My first solo trip was when I was 15 and got my moped license. I thought it was the most amazing thing to be able to cross the NY State Line into Pearl River for the first time. Next, in my 20’s would be a trip to see my dad in East Alton, Illinois. The overnight stay at the Holiday Inn off I-80’s Exit 1 in PA, turned into an all night party with strangers. Then in my 30’s I bought my first Harley. After a month of ownership, a solo road trip from NJ to Key West, FL was planned. It felt like I finally came full circle but heading south instead of west. I took the long way down and back to visit friends and family all along the East Coast. It was the greatest trip of my life and if the bike wasn’t totaled by a sleepy driver behind the wheel of a beat-up 80’s Lincoln Town Car who thought he could make a right turn from a “Left Turn Only” lane, I would still be traveling with it today. Having a child now, I’m sticking to the 4-wheeled method for a while.
Thanks for this story, Burton. It has stoked that smoldering fire in me and we may have to plan a family trip to nowhere in the spring. Safe travels and I look forward to reading the stories from the road!
Agreed the back roads are special! FYI I did not know what the term “Blue Highway” really ment and its tied with the old Rand McNally Atlases….
In 1978, after separating from his wife and losing his job as a teacher, Heat-Moon, 38 at the time, took an extended road trip in a circular route around the United States, sticking to only the “Blue Highways”. He had coined the term to refer to small, forgotten, out-of-the-way roads connecting rural America (which were drawn in blue on the old style Rand McNally road atlas). Keep up the good words Burton & Happy New year! Ted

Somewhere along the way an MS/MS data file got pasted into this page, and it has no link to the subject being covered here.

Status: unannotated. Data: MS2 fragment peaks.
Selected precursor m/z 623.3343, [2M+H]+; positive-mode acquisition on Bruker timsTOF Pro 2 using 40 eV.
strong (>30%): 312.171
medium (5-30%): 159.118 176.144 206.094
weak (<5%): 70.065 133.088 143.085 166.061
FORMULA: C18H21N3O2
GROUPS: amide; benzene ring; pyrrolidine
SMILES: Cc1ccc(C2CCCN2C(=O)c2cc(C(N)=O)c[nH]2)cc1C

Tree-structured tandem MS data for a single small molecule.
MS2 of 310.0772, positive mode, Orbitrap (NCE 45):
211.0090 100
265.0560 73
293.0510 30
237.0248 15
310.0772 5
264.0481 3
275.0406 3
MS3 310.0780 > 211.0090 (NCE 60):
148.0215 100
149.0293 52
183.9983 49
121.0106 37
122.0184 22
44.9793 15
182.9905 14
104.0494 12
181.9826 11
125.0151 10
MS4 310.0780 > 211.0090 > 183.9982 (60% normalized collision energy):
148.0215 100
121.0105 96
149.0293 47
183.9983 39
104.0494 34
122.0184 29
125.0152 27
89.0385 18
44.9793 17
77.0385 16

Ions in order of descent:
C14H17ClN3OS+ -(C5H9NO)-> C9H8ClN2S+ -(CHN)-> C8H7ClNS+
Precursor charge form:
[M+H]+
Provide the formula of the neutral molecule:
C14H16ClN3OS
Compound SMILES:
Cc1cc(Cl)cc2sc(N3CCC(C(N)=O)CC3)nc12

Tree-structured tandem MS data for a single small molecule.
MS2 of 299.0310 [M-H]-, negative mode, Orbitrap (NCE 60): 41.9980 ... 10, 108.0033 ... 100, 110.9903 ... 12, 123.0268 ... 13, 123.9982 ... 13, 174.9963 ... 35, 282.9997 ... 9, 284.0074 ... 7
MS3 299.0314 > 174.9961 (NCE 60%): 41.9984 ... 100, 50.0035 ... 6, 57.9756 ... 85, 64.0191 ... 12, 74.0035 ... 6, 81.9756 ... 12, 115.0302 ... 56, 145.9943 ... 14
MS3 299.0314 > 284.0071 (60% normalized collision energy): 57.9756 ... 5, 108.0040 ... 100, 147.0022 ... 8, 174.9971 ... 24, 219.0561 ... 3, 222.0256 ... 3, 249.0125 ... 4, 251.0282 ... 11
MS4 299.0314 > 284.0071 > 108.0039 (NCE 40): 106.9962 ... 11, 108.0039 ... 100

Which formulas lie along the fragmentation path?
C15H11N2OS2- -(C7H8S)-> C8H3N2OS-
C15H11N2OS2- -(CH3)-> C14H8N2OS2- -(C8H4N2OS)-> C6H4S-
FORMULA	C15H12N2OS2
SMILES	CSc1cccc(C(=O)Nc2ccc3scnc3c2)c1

Wow!!! Great article, maybe the best yet. Been to Alta Pass a few times as you remember!! Take care and see you soon! Happy New Year to you and Elaine!!
Happy travels and Godspeed, Burton and Elaine!
Talk about a road trip. The wheels on the bus go round and round all through the town —— of Watkins Glen. An iconic road trip that will NEVER be forgotten. Happy we didn’t wind up in the bog. We’d still be hoofing it back to Jersey. Remembering F 1 at the Glen with Duncan, Maury & Burton.
What an absolute wonderful recollection of F1 at Watkins Glen via a 1953 GMC school bus